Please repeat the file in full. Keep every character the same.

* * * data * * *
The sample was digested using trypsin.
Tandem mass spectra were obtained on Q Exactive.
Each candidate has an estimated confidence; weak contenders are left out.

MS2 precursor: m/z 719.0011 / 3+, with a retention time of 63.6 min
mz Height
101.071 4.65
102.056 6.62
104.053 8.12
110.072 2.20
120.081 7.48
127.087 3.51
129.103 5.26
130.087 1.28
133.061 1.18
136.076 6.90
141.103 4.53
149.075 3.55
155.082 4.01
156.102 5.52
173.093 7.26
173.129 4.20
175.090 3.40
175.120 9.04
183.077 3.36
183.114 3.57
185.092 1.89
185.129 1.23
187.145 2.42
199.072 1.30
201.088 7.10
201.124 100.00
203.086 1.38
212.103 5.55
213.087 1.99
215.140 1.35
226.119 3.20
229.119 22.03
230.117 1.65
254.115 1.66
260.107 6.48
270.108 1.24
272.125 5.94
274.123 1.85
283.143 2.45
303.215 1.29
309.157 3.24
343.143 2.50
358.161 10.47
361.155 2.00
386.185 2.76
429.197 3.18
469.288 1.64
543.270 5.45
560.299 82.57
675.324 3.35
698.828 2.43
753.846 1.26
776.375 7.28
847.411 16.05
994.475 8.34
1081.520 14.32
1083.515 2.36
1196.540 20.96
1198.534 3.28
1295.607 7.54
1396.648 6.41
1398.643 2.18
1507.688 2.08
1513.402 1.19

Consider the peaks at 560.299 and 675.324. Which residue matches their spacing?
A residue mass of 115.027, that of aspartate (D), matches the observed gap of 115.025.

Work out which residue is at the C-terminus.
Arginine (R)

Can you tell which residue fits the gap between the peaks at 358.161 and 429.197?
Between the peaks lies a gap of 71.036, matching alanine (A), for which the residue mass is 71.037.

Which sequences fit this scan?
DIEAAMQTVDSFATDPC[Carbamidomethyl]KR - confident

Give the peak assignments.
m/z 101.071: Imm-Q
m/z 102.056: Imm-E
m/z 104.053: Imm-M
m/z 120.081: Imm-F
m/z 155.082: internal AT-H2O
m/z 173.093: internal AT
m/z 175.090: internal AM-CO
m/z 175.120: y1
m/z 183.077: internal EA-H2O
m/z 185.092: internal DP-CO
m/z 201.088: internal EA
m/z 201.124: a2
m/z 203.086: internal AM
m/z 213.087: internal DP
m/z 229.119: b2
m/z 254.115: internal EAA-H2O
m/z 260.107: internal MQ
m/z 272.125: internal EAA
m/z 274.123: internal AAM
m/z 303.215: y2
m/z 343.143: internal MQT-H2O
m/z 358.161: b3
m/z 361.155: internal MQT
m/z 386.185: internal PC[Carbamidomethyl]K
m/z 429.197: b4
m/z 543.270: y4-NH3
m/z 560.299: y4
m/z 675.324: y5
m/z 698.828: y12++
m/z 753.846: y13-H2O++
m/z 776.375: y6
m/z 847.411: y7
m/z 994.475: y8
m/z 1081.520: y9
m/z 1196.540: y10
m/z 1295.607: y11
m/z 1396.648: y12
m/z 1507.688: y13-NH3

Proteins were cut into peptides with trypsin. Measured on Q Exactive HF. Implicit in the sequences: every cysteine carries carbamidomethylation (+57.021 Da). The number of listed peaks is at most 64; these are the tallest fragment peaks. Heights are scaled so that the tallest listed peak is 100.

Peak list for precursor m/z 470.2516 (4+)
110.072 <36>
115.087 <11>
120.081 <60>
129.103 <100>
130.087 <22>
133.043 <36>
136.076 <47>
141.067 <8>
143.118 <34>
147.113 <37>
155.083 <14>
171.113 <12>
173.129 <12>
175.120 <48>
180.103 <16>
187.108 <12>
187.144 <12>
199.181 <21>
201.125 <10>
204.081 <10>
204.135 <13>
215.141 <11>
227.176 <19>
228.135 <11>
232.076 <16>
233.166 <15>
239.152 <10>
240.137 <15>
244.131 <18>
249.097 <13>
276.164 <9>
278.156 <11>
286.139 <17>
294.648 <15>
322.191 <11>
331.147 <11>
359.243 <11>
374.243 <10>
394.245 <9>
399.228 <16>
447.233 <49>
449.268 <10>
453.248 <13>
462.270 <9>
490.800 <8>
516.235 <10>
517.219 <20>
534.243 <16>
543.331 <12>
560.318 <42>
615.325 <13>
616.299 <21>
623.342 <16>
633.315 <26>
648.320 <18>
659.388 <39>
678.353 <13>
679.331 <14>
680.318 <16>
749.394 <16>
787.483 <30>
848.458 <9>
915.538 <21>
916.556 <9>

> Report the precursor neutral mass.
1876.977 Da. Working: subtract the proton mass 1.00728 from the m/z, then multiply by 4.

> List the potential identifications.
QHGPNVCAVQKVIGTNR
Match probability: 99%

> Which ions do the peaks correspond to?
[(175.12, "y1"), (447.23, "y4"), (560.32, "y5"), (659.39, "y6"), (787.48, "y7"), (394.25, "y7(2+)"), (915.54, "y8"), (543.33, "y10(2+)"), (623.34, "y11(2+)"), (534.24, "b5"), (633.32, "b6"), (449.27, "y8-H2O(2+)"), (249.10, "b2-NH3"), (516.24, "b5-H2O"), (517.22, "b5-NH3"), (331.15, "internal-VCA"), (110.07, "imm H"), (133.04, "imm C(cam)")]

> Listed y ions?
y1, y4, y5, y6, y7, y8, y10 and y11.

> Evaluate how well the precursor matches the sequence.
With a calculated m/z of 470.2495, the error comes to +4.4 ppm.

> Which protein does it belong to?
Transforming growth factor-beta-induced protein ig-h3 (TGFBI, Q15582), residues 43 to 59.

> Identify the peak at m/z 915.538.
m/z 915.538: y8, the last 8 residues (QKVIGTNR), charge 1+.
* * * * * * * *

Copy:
The sample was digested using trypsin.
Tandem mass spectra were obtained on Q Exactive.
Each candidate has an estimated confidence; weak contenders are left out.

MS2 precursor: m/z 719.0011 / 3+, with a retention time of 63.6 min
mz Height
101.071 4.65
102.056 6.62
104.053 8.12
110.072 2.20
120.081 7.48
127.087 3.51
129.103 5.26
130.087 1.28
133.061 1.18
136.076 6.90
141.103 4.53
149.075 3.55
155.082 4.01
156.102 5.52
173.093 7.26
173.129 4.20
175.090 3.40
175.120 9.04
183.077 3.36
183.114 3.57
185.092 1.89
185.129 1.23
187.145 2.42
199.072 1.30
201.088 7.10
201.124 100.00
203.086 1.38
212.103 5.55
213.087 1.99
215.140 1.35
226.119 3.20
229.119 22.03
230.117 1.65
254.115 1.66
260.107 6.48
270.108 1.24
272.125 5.94
274.123 1.85
283.143 2.45
303.215 1.29
309.157 3.24
343.143 2.50
358.161 10.47
361.155 2.00
386.185 2.76
429.197 3.18
469.288 1.64
543.270 5.45
560.299 82.57
675.324 3.35
698.828 2.43
753.846 1.26
776.375 7.28
847.411 16.05
994.475 8.34
1081.520 14.32
1083.515 2.36
1196.540 20.96
1198.534 3.28
1295.607 7.54
1396.648 6.41
1398.643 2.18
1507.688 2.08
1513.402 1.19

Consider the peaks at 560.299 and 675.324. Which residue matches their spacing?
A residue mass of 115.027, that of aspartate (D), matches the observed gap of 115.025.

Work out which residue is at the C-terminus.
Arginine (R)

Can you tell which residue fits the gap between the peaks at 358.161 and 429.197?
Between the peaks lies a gap of 71.036, matching alanine (A), for which the residue mass is 71.037.

Which sequences fit this scan?
DIEAAMQTVDSFATDPC[Carbamidomethyl]KR - confident

Give the peak assignments.
m/z 101.071: Imm-Q
m/z 102.056: Imm-E
m/z 104.053: Imm-M
m/z 120.081: Imm-F
m/z 155.082: internal AT-H2O
m/z 173.093: internal AT
m/z 175.090: internal AM-CO
m/z 175.120: y1
m/z 183.077: internal EA-H2O
m/z 185.092: internal DP-CO
m/z 201.088: internal EA
m/z 201.124: a2
m/z 203.086: internal AM
m/z 213.087: internal DP
m/z 229.119: b2
m/z 254.115: internal EAA-H2O
m/z 260.107: internal MQ
m/z 272.125: internal EAA
m/z 274.123: internal AAM
m/z 303.215: y2
m/z 343.143: internal MQT-H2O
m/z 358.161: b3
m/z 361.155: internal MQT
m/z 386.185: internal PC[Carbamidomethyl]K
m/z 429.197: b4
m/z 543.270: y4-NH3
m/z 560.299: y4
m/z 675.324: y5
m/z 698.828: y12++
m/z 753.846: y13-H2O++
m/z 776.375: y6
m/z 847.411: y7
m/z 994.475: y8
m/z 1081.520: y9
m/z 1196.540: y10
m/z 1295.607: y11
m/z 1396.648: y12
m/z 1507.688: y13-NH3

Proteins were cut into peptides with trypsin. Measured on Q Exactive HF. Implicit in the sequences: every cysteine carries carbamidomethylation (+57.021 Da). The number of listed peaks is at most 64; these are the tallest fragment peaks. Heights are scaled so that the tallest listed peak is 100.

Peak list for precursor m/z 470.2516 (4+)
110.072 <36>
115.087 <11>
120.081 <60>
129.103 <100>
130.087 <22>
133.043 <36>
136.076 <47>
141.067 <8>
143.118 <34>
147.113 <37>
155.083 <14>
171.113 <12>
173.129 <12>
175.120 <48>
180.103 <16>
187.108 <12>
187.144 <12>
199.181 <21>
201.125 <10>
204.081 <10>
204.135 <13>
215.141 <11>
227.176 <19>
228.135 <11>
232.076 <16>
233.166 <15>
239.152 <10>
240.137 <15>
244.131 <18>
249.097 <13>
276.164 <9>
278.156 <11>
286.139 <17>
294.648 <15>
322.191 <11>
331.147 <11>
359.243 <11>
374.243 <10>
394.245 <9>
399.228 <16>
447.233 <49>
449.268 <10>
453.248 <13>
462.270 <9>
490.800 <8>
516.235 <10>
517.219 <20>
534.243 <16>
543.331 <12>
560.318 <42>
615.325 <13>
616.299 <21>
623.342 <16>
633.315 <26>
648.320 <18>
659.388 <39>
678.353 <13>
679.331 <14>
680.318 <16>
749.394 <16>
787.483 <30>
848.458 <9>
915.538 <21>
916.556 <9>

> Report the precursor neutral mass.
1876.977 Da. Working: subtract the proton mass 1.00728 from the m/z, then multiply by 4.

> List the potential identifications.
QHGPNVCAVQKVIGTNR
Match probability: 99%

> Which ions do the peaks correspond to?
[(175.12, "y1"), (447.23, "y4"), (560.32, "y5"), (659.39, "y6"), (787.48, "y7"), (394.25, "y7(2+)"), (915.54, "y8"), (543.33, "y10(2+)"), (623.34, "y11(2+)"), (534.24, "b5"), (633.32, "b6"), (449.27, "y8-H2O(2+)"), (249.10, "b2-NH3"), (516.24, "b5-H2O"), (517.22, "b5-NH3"), (331.15, "internal-VCA"), (110.07, "imm H"), (133.04, "imm C(cam)")]

> Listed y ions?
y1, y4, y5, y6, y7, y8, y10 and y11.

> Evaluate how well the precursor matches the sequence.
With a calculated m/z of 470.2495, the error comes to +4.4 ppm.

> Which protein does it belong to?
Transforming growth factor-beta-induced protein ig-h3 (TGFBI, Q15582), residues 43 to 59.

> Identify the peak at m/z 915.538.
m/z 915.538: y8, the last 8 residues (QKVIGTNR), charge 1+.